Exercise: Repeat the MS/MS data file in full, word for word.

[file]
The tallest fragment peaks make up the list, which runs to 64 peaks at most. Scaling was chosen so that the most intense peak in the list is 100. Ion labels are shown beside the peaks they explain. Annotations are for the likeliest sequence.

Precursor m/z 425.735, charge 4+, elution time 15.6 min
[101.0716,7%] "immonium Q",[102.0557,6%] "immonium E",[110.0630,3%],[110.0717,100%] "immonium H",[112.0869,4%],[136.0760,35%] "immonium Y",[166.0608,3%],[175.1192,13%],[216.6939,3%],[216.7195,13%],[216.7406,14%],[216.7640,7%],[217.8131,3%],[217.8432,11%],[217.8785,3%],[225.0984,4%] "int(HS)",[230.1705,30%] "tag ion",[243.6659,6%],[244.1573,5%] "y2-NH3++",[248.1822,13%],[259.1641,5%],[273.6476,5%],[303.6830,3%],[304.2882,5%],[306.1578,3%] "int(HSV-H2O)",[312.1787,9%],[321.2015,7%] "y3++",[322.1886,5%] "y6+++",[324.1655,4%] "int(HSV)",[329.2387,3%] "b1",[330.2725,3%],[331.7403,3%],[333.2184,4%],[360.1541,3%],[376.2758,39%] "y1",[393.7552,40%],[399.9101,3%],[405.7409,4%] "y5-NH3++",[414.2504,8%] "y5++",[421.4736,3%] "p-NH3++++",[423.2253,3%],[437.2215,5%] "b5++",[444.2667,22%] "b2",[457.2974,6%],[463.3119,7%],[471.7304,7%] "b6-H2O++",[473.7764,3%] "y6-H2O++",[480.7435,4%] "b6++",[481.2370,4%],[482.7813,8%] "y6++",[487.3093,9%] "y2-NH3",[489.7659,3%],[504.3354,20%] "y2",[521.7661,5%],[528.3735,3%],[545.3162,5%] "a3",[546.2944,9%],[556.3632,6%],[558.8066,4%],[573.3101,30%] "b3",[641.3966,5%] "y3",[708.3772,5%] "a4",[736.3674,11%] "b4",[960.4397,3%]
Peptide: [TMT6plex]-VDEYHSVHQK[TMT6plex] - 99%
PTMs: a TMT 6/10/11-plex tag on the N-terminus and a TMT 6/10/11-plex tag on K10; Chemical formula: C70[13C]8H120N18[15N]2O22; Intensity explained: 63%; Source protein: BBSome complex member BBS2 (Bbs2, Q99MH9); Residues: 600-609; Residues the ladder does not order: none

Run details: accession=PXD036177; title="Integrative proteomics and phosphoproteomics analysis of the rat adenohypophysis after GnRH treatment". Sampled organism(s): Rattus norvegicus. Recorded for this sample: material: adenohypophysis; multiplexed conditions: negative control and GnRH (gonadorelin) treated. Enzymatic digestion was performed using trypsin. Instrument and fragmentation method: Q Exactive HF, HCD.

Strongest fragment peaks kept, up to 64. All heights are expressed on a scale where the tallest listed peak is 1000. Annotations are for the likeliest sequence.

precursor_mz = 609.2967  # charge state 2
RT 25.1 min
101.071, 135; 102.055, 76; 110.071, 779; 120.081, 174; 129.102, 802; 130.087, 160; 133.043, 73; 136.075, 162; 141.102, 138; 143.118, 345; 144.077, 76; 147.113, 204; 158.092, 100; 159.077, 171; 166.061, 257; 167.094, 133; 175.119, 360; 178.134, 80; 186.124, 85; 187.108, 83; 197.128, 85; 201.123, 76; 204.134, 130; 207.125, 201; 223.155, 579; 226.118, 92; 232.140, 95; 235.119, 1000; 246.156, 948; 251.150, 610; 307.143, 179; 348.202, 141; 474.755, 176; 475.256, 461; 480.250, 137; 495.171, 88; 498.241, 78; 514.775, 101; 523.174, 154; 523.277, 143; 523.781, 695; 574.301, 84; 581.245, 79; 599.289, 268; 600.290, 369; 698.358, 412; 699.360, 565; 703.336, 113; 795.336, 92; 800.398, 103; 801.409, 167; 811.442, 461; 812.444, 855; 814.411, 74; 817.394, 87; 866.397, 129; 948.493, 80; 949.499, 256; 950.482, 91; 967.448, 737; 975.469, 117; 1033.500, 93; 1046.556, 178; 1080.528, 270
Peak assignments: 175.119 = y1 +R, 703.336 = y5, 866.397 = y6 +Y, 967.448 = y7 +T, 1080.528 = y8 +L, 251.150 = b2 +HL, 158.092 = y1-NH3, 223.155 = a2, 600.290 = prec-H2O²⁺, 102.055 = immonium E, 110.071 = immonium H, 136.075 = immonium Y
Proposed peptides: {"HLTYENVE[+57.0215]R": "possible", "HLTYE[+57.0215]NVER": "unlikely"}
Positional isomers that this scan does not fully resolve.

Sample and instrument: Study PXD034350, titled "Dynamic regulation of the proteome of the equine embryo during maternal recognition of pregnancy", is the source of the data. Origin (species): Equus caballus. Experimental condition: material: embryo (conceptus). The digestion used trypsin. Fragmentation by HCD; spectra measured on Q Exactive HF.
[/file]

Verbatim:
The tallest fragment peaks make up the list, which runs to 64 peaks at most. Scaling was chosen so that the most intense peak in the list is 100. Ion labels are shown beside the peaks they explain. Annotations are for the likeliest sequence.

Precursor m/z 425.735, charge 4+, elution time 15.6 min
[101.0716,7%] "immonium Q",[102.0557,6%] "immonium E",[110.0630,3%],[110.0717,100%] "immonium H",[112.0869,4%],[136.0760,35%] "immonium Y",[166.0608,3%],[175.1192,13%],[216.6939,3%],[216.7195,13%],[216.7406,14%],[216.7640,7%],[217.8131,3%],[217.8432,11%],[217.8785,3%],[225.0984,4%] "int(HS)",[230.1705,30%] "tag ion",[243.6659,6%],[244.1573,5%] "y2-NH3++",[248.1822,13%],[259.1641,5%],[273.6476,5%],[303.6830,3%],[304.2882,5%],[306.1578,3%] "int(HSV-H2O)",[312.1787,9%],[321.2015,7%] "y3++",[322.1886,5%] "y6+++",[324.1655,4%] "int(HSV)",[329.2387,3%] "b1",[330.2725,3%],[331.7403,3%],[333.2184,4%],[360.1541,3%],[376.2758,39%] "y1",[393.7552,40%],[399.9101,3%],[405.7409,4%] "y5-NH3++",[414.2504,8%] "y5++",[421.4736,3%] "p-NH3++++",[423.2253,3%],[437.2215,5%] "b5++",[444.2667,22%] "b2",[457.2974,6%],[463.3119,7%],[471.7304,7%] "b6-H2O++",[473.7764,3%] "y6-H2O++",[480.7435,4%] "b6++",[481.2370,4%],[482.7813,8%] "y6++",[487.3093,9%] "y2-NH3",[489.7659,3%],[504.3354,20%] "y2",[521.7661,5%],[528.3735,3%],[545.3162,5%] "a3",[546.2944,9%],[556.3632,6%],[558.8066,4%],[573.3101,30%] "b3",[641.3966,5%] "y3",[708.3772,5%] "a4",[736.3674,11%] "b4",[960.4397,3%]
Peptide: [TMT6plex]-VDEYHSVHQK[TMT6plex] - 99%
PTMs: a TMT 6/10/11-plex tag on the N-terminus and a TMT 6/10/11-plex tag on K10; Chemical formula: C70[13C]8H120N18[15N]2O22; Intensity explained: 63%; Source protein: BBSome complex member BBS2 (Bbs2, Q99MH9); Residues: 600-609; Residues the ladder does not order: none

Run details: accession=PXD036177; title="Integrative proteomics and phosphoproteomics analysis of the rat adenohypophysis after GnRH treatment". Sampled organism(s): Rattus norvegicus. Recorded for this sample: material: adenohypophysis; multiplexed conditions: negative control and GnRH (gonadorelin) treated. Enzymatic digestion was performed using trypsin. Instrument and fragmentation method: Q Exactive HF, HCD.

Strongest fragment peaks kept, up to 64. All heights are expressed on a scale where the tallest listed peak is 1000. Annotations are for the likeliest sequence.

precursor_mz = 609.2967  # charge state 2
RT 25.1 min
101.071, 135; 102.055, 76; 110.071, 779; 120.081, 174; 129.102, 802; 130.087, 160; 133.043, 73; 136.075, 162; 141.102, 138; 143.118, 345; 144.077, 76; 147.113, 204; 158.092, 100; 159.077, 171; 166.061, 257; 167.094, 133; 175.119, 360; 178.134, 80; 186.124, 85; 187.108, 83; 197.128, 85; 201.123, 76; 204.134, 130; 207.125, 201; 223.155, 579; 226.118, 92; 232.140, 95; 235.119, 1000; 246.156, 948; 251.150, 610; 307.143, 179; 348.202, 141; 474.755, 176; 475.256, 461; 480.250, 137; 495.171, 88; 498.241, 78; 514.775, 101; 523.174, 154; 523.277, 143; 523.781, 695; 574.301, 84; 581.245, 79; 599.289, 268; 600.290, 369; 698.358, 412; 699.360, 565; 703.336, 113; 795.336, 92; 800.398, 103; 801.409, 167; 811.442, 461; 812.444, 855; 814.411, 74; 817.394, 87; 866.397, 129; 948.493, 80; 949.499, 256; 950.482, 91; 967.448, 737; 975.469, 117; 1033.500, 93; 1046.556, 178; 1080.528, 270
Peak assignments: 175.119 = y1 +R, 703.336 = y5, 866.397 = y6 +Y, 967.448 = y7 +T, 1080.528 = y8 +L, 251.150 = b2 +HL, 158.092 = y1-NH3, 223.155 = a2, 600.290 = prec-H2O²⁺, 102.055 = immonium E, 110.071 = immonium H, 136.075 = immonium Y
Proposed peptides: {"HLTYENVE[+57.0215]R": "possible", "HLTYE[+57.0215]NVER": "unlikely"}
Positional isomers that this scan does not fully resolve.

Sample and instrument: Study PXD034350, titled "Dynamic regulation of the proteome of the equine embryo during maternal recognition of pregnancy", is the source of the data. Origin (species): Equus caballus. Experimental condition: material: embryo (conceptus). The digestion used trypsin. Fragmentation by HCD; spectra measured on Q Exactive HF.